Plestiodon laticeps is a predator of a wide variety of invertebrates and some vertebrates. The prey of this lizard in Virginia is unknown. In Maryland, McCauley (1939) reported orthopterans, hymenopterans, spiders, and a Five-lined Skink (P. fasciatus) as prey of this species. In South Carolina, Vitt and Cooper (1986b) recorded the following prey types: grasshoppers, crickets, roaches, various forms of beetles, earwigs, true bugs, lepidopteran larvae and moths, flies, ants, horntails (a hymenopteran), amphipods, spiders, pill bugs, harvestmen, pulmonate snails, and lizards, including juveniles of their own species. Many of the prey types eaten indicated that Broad-headed Skinks foraged in and under the leaf litter, as well as when they were in trees. Thus, this skink uses both chemosensory and visual cues to detect prey (Vitt and Cooper, 1986b) and spends more time on the ground than we had once thought. Prey are often grabbed behind the head and subdued; the point of attack is determined by the contrast of the head and thorax colors or the movement of the prey (Cooper, 1981). Natural predators of this large skink are unknown. Introduced domestic cats kill an unknown number each year (Mitchell and Beck, 1992).

Female P. laticeps are oviparous and lay a single clutch of eggs in decaying logs and stumps in June. Vitt and Cooper (1985b) noted that a nesting female will circle around her eggs in the decaying portion of a log or stump and pack the debris around the cavity she made in order to form a nest. If she leaves the nest, she simply pushes an opening in the debris wall. Upon return, she circles around the eggs again, thus closing the opening. Mating has been observed in Fairfax County on 7 June (C. H. Ernst, pers. comm.). Vitt and Cooper (1985b) observed courtship in South Carolina on 13 May. Males and females mature at about the same size (Vitt and Cooper, 1985a). The smallest mature male I measured was 76 mm SVL and the smallest mature female was 80 mm SVL. Virginia females were found tending nests in Virginia on 28 June, 5 July, and 16 July. A female captured on 19 June deposited a clutch of eggs on 23 June. They hatched on 18 July, an incubation period of 25 days. Other laboratory hatching dates are 11 and 16 August. Clutch size in Virginia was 9-13 (ave. = 11.8 ± 1.9, n = 4). Eggs averaged 15.8 ± 1.9 x 11.6 ± 1.7 mm in size (length 11.1-19.0, width 9.5-14.5, n = 42) and weighed 0.917-0.965 g (ave. = 0.941, n = ave. of two clutches).

The population ecology of this species is unknown. Large adult males in South Carolina guard their territories and the females within them, chasing smaller males away (Vitt and Cooper, 1985a). This behavior suggests that territory placement is dependent on the availability and spacial distribution of appropriate trees and perch and nesting sites. Thus, population sizes may be regulated by the structure of the habitat. Adults of this species are probably the longest lived of any Virginia lizard. Cooper and Vitt (1987a) noted a male they collected in South Carolina had a potential life span of over 8 years.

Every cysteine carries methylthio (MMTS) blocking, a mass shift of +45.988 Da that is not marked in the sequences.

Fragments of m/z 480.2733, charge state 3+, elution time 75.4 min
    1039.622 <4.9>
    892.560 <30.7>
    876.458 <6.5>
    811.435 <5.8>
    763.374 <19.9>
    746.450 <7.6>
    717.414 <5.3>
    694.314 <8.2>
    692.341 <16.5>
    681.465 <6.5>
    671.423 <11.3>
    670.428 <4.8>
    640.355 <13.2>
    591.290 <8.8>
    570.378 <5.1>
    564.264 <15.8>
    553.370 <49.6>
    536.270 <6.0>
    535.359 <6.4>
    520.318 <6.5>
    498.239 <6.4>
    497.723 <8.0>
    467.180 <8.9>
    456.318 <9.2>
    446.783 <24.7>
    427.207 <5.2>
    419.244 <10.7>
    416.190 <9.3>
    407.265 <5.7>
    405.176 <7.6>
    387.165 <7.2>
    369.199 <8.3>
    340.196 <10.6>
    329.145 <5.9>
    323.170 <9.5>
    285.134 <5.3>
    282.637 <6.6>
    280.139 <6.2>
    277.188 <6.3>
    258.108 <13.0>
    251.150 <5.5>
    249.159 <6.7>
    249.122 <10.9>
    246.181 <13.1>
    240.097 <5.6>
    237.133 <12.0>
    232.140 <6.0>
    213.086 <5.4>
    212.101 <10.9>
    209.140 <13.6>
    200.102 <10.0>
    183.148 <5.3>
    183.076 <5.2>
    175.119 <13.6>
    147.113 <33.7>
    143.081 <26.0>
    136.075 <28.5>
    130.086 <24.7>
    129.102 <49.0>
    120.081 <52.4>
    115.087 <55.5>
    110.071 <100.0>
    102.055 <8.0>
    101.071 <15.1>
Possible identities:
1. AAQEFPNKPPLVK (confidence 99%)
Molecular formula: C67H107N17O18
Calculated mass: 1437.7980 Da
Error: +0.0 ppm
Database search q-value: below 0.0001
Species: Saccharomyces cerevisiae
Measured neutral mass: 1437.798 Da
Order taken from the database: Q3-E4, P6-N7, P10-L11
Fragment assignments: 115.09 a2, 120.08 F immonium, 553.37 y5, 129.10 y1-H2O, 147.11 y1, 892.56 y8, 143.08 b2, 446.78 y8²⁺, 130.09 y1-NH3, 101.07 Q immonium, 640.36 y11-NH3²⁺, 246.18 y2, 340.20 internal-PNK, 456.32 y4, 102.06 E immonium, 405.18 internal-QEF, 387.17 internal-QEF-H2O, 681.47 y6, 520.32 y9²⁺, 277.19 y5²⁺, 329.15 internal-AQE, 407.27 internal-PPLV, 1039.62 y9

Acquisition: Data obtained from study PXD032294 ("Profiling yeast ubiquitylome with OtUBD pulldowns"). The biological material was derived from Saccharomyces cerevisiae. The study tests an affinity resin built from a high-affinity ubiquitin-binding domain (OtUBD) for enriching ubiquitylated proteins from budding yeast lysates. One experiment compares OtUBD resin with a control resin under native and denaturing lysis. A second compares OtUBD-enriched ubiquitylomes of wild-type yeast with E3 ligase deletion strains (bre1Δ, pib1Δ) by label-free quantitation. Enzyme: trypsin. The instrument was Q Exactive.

Broad-headed Skinks usually escape from potential predators, such as humans, by climbing high in trees and entering tree cavities. They are known to swim during an escape and will also seek refuge under terrestrial debris. They can bite hard when caught. Adult males are particularly aggressive to other males during the mating season. Males visually recognize other adult males by the presence of the bright orange heads and females by the lack of it (Cooper and Vitt, 1988). The orange color is regulated by the seasonal production of the male hormone testosterone (Cooper et al., 1987). Females emit a pheromone from glands in the base of the tail during the short time they are sexually receptive and males can find them by tracking their chemical trails through tongue-flicking the substrate (Cooper and Vitt, 1986b). The pheromone stimulates male courtship behavior (Cooper et al., 1987). Recognition of other species of Plestiodon is achieved primarily by detecting chemical cues in their trails (Cooper and Vitt, 1986a). The function of the blue tail in juvenile P. laticeps is the same as described in the P. fasciatus account.

Remarks: Other common names in Virginia are big scorpion lizard (Dunn, 1936) and greater five-lined skink (Carroll, 1950; Schmidt, 1953; Reed, 1957b).

Conservation and Management: Plestiodon laticeps is not a species of special concern in Virginia because of its wide distribution. In areas of urban development, however, this lizard will have difficulty surviving because of the loss of open wooded stands large enough to support viable populations, and because of mortality from humans and domestic cats. Conservation of this element of Virginia's biodiversity is best approached by the management of large, open wooded areas with mature and dead trees within them, and by control of predation by cats.

References for Life History